Julija Zaharijević -- Oh no! The View

Julija Zaharijević
Oh no! The View
16/10/2021 - 23/12/2021

Invited by Olivia Coeln

Two life-size cabbage heads are fixed more or less directly in front of my head, sided by a row of three grayscale paintings of holes in walls. I recognize the move of fixing floral paper objects on the wall from Julija’s exhibition at Alienze earlier this year, when petals of flowers resembling roses carried images of cityscapes. Both cabbages and paintings refrain from representing anything but exactly what they depict, asking to be considered in that way: in and of themselves.

A cabbage head refers to the body by way of being called ‘a head’ – a result of its round shape and similar weight. If cut open, a cabbage head will show circuitous patterns not unlike those of a brain. The mind gathers relations and differences from light caught by the eye, referring them to its understanding of forms. The mind’s eye is the mental faculty of conceiving imaginary or recollected scenes.

So, what could these objects be? They might be a symbolic conflation between mind and vision: They could be brains with worm-eaten leaves of neural networks spreading out, like thoughts around them. They could be 360-degree eyelashes protecting a panoramic eyeball. The cabbages protrude from the wall as 3D-inversions of the rough illusionism of the paintings. Because I have accepted the cabbages as references of my own thinking mind and recording eye, the paintings become somber mirrors of my endeavors towards sense-making and identification.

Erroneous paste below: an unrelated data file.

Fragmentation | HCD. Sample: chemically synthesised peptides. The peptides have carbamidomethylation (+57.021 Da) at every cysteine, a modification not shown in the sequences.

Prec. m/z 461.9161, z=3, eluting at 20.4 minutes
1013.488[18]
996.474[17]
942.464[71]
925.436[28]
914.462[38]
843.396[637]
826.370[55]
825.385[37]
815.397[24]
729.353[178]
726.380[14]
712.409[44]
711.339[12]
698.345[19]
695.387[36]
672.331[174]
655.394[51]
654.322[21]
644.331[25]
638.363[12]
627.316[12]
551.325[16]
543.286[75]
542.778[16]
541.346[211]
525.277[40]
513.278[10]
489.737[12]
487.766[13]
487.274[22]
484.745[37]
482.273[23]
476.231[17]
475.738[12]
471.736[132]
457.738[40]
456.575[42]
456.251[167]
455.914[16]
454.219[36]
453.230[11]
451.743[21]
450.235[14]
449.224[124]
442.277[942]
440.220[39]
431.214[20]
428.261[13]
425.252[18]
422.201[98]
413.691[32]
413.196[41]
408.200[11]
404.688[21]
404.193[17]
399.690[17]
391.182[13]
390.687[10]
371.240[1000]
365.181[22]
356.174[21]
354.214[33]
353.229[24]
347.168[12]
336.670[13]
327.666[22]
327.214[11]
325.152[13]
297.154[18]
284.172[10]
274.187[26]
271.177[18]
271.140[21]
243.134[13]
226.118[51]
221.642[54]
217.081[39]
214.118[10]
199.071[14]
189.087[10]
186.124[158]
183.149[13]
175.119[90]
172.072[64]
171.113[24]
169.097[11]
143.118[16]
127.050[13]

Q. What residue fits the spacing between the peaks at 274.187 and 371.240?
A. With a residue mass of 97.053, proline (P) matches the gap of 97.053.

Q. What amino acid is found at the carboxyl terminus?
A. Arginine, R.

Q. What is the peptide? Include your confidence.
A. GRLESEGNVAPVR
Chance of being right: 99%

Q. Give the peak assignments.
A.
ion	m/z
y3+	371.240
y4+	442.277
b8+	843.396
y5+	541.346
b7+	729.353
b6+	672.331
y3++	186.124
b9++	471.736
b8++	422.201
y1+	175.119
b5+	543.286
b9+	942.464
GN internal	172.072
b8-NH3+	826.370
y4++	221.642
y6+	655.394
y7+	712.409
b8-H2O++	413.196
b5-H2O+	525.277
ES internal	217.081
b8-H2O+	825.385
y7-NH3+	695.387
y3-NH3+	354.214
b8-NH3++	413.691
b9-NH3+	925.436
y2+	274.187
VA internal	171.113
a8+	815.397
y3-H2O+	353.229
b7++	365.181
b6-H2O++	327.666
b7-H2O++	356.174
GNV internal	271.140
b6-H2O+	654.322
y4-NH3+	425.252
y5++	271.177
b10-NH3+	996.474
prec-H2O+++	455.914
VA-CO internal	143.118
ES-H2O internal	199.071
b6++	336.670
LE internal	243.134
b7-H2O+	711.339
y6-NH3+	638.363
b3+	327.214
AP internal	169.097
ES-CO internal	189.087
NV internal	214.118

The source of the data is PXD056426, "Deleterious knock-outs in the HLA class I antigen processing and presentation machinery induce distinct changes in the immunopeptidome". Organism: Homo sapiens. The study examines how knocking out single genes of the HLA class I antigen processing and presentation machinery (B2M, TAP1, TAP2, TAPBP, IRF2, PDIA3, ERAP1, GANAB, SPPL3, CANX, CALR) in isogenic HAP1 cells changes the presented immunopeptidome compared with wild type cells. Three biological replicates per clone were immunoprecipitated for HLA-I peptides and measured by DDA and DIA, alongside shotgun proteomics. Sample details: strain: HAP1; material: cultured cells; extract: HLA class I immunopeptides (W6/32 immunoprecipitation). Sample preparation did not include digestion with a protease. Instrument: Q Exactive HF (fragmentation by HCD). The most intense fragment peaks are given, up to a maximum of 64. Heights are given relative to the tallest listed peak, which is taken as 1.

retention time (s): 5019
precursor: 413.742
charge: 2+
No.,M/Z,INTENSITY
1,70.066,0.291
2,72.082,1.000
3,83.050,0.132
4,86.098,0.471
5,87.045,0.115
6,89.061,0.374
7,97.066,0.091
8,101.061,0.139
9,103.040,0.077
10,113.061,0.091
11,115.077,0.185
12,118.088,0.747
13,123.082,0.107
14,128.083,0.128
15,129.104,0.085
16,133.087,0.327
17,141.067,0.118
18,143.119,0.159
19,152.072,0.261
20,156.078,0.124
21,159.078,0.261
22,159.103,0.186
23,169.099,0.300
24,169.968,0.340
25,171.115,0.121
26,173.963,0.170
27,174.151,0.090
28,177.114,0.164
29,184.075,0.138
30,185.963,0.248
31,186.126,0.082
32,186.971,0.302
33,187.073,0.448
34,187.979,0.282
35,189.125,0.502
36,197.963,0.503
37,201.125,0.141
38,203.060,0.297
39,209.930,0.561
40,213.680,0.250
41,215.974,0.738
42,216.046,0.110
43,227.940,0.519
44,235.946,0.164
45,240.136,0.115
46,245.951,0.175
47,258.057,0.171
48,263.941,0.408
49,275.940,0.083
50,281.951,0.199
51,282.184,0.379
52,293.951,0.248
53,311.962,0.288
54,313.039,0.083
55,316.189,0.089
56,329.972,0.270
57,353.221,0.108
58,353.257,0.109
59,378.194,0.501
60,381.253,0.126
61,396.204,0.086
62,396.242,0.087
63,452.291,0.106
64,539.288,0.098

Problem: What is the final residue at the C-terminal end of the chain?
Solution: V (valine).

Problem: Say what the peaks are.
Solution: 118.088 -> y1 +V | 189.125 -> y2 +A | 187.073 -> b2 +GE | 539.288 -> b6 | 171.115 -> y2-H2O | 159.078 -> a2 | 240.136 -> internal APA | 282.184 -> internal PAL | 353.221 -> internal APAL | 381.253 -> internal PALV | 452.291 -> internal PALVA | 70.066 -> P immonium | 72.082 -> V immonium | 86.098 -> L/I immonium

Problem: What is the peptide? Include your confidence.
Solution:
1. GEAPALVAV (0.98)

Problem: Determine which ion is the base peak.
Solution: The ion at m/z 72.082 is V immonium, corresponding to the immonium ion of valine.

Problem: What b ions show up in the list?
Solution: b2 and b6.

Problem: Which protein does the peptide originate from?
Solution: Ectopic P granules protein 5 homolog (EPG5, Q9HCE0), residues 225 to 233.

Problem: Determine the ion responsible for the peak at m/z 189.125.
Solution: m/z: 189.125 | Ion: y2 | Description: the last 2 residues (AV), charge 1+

Materially, the cabbages hold variations of activity – cutting, gluing, printing, lacquering – and juxtapositions of significance: There’s paper versus silk, cabbage versus flower – cheap, generous crop versus highway-symbol of love. There’s low culture versus fine art. The paintings, too, oscillate between categories – do we see a grayscale painting or do we see a dark hole in a white wall? Is this a termination of the gaze, a denial of representation, or is it very concrete figuration? In the beginning, I said that the works refrain from referring to anything outside themselves. As a triptych, however, the paintings do participate in a certain narration – one of repetition and rehearsal. Because they hang as three attempts, their story becomes one of going at it again and again. They don’t make ultimate claims about terminating the gaze – or painting as such, for that matter – but actually acknowledge the process of making things. 

And now to the last sequence of mine. If I understand the hole-paintings as mirrors, they might be telling me something about the puncturing ability of my gaze: That by looking, I can break through things? I can see my way behind surfaces, I can reveal something hitherto hidden. In turn, that means something anxiety-provoking about being looked at by others. Oh no! The View is a hyper image of this drama. There’s conflict between being watched and feeling seen. There’s ambivalence about showing. There’s getting up and doing it – again.


–– Cecilie Nørgaard